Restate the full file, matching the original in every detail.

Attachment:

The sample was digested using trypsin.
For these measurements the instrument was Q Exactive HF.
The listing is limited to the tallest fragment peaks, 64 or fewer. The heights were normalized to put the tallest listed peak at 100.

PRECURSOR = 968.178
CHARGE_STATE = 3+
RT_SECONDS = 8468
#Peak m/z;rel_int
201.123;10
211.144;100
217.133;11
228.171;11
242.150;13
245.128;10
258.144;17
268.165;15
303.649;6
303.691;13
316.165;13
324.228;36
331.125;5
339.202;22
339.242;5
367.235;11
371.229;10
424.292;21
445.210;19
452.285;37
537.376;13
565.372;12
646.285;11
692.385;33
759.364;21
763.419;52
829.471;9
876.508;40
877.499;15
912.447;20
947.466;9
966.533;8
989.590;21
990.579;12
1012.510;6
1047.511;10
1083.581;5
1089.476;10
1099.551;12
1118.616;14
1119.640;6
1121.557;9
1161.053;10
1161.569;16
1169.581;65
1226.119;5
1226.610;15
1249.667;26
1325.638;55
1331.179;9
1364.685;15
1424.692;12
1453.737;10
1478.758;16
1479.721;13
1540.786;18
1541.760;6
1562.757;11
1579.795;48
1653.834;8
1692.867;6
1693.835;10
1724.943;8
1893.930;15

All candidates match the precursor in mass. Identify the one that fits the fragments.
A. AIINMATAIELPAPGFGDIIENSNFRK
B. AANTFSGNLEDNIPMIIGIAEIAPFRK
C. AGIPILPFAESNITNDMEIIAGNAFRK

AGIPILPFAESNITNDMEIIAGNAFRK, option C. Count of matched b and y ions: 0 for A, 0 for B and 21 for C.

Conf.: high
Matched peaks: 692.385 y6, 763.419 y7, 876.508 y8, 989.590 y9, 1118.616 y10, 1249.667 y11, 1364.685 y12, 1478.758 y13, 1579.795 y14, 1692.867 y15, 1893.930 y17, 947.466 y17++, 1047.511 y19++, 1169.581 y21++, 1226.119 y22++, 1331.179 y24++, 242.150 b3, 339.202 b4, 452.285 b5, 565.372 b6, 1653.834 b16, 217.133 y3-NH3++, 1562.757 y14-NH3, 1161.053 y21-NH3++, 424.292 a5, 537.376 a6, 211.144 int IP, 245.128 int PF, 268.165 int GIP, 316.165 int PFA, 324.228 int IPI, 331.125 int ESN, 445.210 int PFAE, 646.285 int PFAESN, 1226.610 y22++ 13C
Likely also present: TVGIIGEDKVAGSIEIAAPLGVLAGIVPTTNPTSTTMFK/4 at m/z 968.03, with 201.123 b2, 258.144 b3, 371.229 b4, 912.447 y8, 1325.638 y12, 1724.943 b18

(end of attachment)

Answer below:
The sample was digested using trypsin.
For these measurements the instrument was Q Exactive HF.
The listing is limited to the tallest fragment peaks, 64 or fewer. The heights were normalized to put the tallest listed peak at 100.

PRECURSOR = 968.178
CHARGE_STATE = 3+
RT_SECONDS = 8468
#Peak m/z;rel_int
201.123;10
211.144;100
217.133;11
228.171;11
242.150;13
245.128;10
258.144;17
268.165;15
303.649;6
303.691;13
316.165;13
324.228;36
331.125;5
339.202;22
339.242;5
367.235;11
371.229;10
424.292;21
445.210;19
452.285;37
537.376;13
565.372;12
646.285;11
692.385;33
759.364;21
763.419;52
829.471;9
876.508;40
877.499;15
912.447;20
947.466;9
966.533;8
989.590;21
990.579;12
1012.510;6
1047.511;10
1083.581;5
1089.476;10
1099.551;12
1118.616;14
1119.640;6
1121.557;9
1161.053;10
1161.569;16
1169.581;65
1226.119;5
1226.610;15
1249.667;26
1325.638;55
1331.179;9
1364.685;15
1424.692;12
1453.737;10
1478.758;16
1479.721;13
1540.786;18
1541.760;6
1562.757;11
1579.795;48
1653.834;8
1692.867;6
1693.835;10
1724.943;8
1893.930;15

All candidates match the precursor in mass. Identify the one that fits the fragments.
A. AIINMATAIELPAPGFGDIIENSNFRK
B. AANTFSGNLEDNIPMIIGIAEIAPFRK
C. AGIPILPFAESNITNDMEIIAGNAFRK

AGIPILPFAESNITNDMEIIAGNAFRK, option C. Count of matched b and y ions: 0 for A, 0 for B and 21 for C.

Conf.: high
Matched peaks: 692.385 y6, 763.419 y7, 876.508 y8, 989.590 y9, 1118.616 y10, 1249.667 y11, 1364.685 y12, 1478.758 y13, 1579.795 y14, 1692.867 y15, 1893.930 y17, 947.466 y17++, 1047.511 y19++, 1169.581 y21++, 1226.119 y22++, 1331.179 y24++, 242.150 b3, 339.202 b4, 452.285 b5, 565.372 b6, 1653.834 b16, 217.133 y3-NH3++, 1562.757 y14-NH3, 1161.053 y21-NH3++, 424.292 a5, 537.376 a6, 211.144 int IP, 245.128 int PF, 268.165 int GIP, 316.165 int PFA, 324.228 int IPI, 331.125 int ESN, 445.210 int PFAE, 646.285 int PFAESN, 1226.610 y22++ 13C
Likely also present: TVGIIGEDKVAGSIEIAAPLGVLAGIVPTTNPTSTTMFK/4 at m/z 968.03, with 201.123 b2, 258.144 b3, 371.229 b4, 912.447 y8, 1325.638 y12, 1724.943 b18